When the Central Bank of Chile (CBC) became independent
nearly 30 years ago, it had to deal with substantial legacy
issues. First and foremost, it had to control a high and
volatile inflationary environment resulting from fiscal
dominance over monetary issues. Since the mid-1990s, the CBC
has pursued this goal through a flexible inflation targeting
regime, under which rates are set to achieve 3% inflation
within a policy horizon of two years, allowing temporary
deviations in order to accommodate shocks. Its success can be
attested by noting that inflation has in fact averaged about 3%
in the last two decades, and that expectations at the two-year
horizon have remained well-anchored at the target despite
frequent shocks affecting short-term price dynamics.
A second challenge was dealing with the aftermath of a
full-blown banking crisis experienced in the early 1980s. This
crisis fuelled one of the largest recessions of the country's
history and required a major bailout of the banking sector by
the CBC. To prevent similar events in the future, and to take
the appropriate actions should they occur, the CBC also has an
explicit objective of financial stability, which it implements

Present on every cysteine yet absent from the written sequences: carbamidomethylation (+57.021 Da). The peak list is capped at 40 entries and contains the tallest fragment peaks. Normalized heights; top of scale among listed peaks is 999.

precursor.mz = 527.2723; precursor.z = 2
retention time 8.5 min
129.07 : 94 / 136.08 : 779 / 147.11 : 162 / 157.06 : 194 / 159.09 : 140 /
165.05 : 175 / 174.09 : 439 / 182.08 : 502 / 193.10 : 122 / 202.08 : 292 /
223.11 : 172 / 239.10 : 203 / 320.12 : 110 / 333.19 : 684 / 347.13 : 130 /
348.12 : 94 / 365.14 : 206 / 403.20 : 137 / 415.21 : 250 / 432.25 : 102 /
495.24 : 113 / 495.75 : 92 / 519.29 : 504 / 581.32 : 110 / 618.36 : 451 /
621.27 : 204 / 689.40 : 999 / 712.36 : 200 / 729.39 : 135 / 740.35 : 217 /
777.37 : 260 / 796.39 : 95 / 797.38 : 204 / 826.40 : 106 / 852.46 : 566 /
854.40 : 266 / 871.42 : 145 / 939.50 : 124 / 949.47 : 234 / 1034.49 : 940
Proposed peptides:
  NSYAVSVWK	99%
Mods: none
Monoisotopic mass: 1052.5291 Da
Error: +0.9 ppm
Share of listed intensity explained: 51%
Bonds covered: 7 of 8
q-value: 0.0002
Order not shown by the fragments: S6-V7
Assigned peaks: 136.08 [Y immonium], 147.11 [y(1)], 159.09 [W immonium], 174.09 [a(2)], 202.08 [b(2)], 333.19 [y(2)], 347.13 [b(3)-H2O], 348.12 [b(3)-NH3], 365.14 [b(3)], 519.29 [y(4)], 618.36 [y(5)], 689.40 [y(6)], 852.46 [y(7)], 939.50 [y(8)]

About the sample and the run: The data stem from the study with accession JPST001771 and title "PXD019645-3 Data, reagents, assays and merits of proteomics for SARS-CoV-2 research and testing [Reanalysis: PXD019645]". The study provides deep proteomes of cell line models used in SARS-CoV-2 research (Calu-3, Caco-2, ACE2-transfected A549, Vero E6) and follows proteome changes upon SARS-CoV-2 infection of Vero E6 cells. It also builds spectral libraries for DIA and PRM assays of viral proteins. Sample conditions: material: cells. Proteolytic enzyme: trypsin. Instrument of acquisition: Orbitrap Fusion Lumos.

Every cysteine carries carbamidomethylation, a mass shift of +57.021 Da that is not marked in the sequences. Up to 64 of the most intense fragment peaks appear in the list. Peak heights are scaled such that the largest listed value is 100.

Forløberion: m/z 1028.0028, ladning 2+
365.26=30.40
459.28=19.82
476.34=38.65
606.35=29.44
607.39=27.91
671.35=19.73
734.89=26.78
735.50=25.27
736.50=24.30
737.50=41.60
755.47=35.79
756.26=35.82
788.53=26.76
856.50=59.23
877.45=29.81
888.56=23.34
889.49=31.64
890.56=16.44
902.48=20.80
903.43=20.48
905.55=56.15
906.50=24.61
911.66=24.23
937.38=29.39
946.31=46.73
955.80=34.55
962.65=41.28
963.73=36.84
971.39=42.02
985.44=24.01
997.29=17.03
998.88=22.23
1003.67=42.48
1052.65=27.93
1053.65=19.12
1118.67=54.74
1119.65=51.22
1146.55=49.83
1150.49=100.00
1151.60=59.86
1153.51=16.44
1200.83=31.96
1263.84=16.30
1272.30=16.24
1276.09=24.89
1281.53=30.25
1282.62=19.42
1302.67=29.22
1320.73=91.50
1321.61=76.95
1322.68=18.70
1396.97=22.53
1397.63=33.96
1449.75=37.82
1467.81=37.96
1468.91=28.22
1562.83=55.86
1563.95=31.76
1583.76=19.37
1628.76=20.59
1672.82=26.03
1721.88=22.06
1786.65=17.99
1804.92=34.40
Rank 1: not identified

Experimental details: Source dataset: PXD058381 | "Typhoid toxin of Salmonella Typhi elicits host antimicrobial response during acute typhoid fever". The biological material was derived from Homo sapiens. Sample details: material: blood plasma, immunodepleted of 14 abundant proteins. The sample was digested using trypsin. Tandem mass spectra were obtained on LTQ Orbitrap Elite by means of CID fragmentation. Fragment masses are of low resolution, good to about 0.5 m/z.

together with other regulatory counterparts in specific areas
under its competence. Finally, the adoption of institutional
autonomy under a non-democratic military rule posed a major
challenge of legitimacy.
In dealing with its mandates of price and financial
stability, the CBC has pursued a strategy based on three
pillars: institutional independence, focus and transparency.
Institutional independence has been achieved through a rotating
body of governors whose 10-year tenure and sequential
appointments are designed to break the dependence from the
political cycle. The focus on two main, non-competing,
objectives of price and financial stability has also been
critical to the institution's success. In fact, the CBC does
not aim to achieve a dual employment-inflation mandate,
understanding that the determinants of long-term growth are
unrelated to short-term monetary stimulus. Indeed, a low and
predictable inflation environment within a well-regulated
financial system is seen as the main contribution that the CBC
has to offer to such long-term growth determinants.
Lastly, the CBC is responding to new social and political
standards of transparency and integrity well beyond provisions
currently written in the law. As part of this effort, the CBC
holds regular conferences and public events to both learn from
its peers and interested counterparties, as well as to
communicate its objectives, tools and outcomes in several
dimensions. The priority given to transparency, accountability
and the predictability of its decisions reflects not only the
CBC's appreciation of these values in their own right, but the
recognition that trust from the public is indeed the main asset
that allows inflation expectations to remain anchored despite
the frequent shocks experienced by our small and open economy.
Public opinion surveys situate the CBC's performance as a
positively evaluated institution, regardless of respondents'
political beliefs. Being able to understand the new challenges
and to ensure a contribution to economic stability and people's
welfare is one crucial way to remain trustworthy.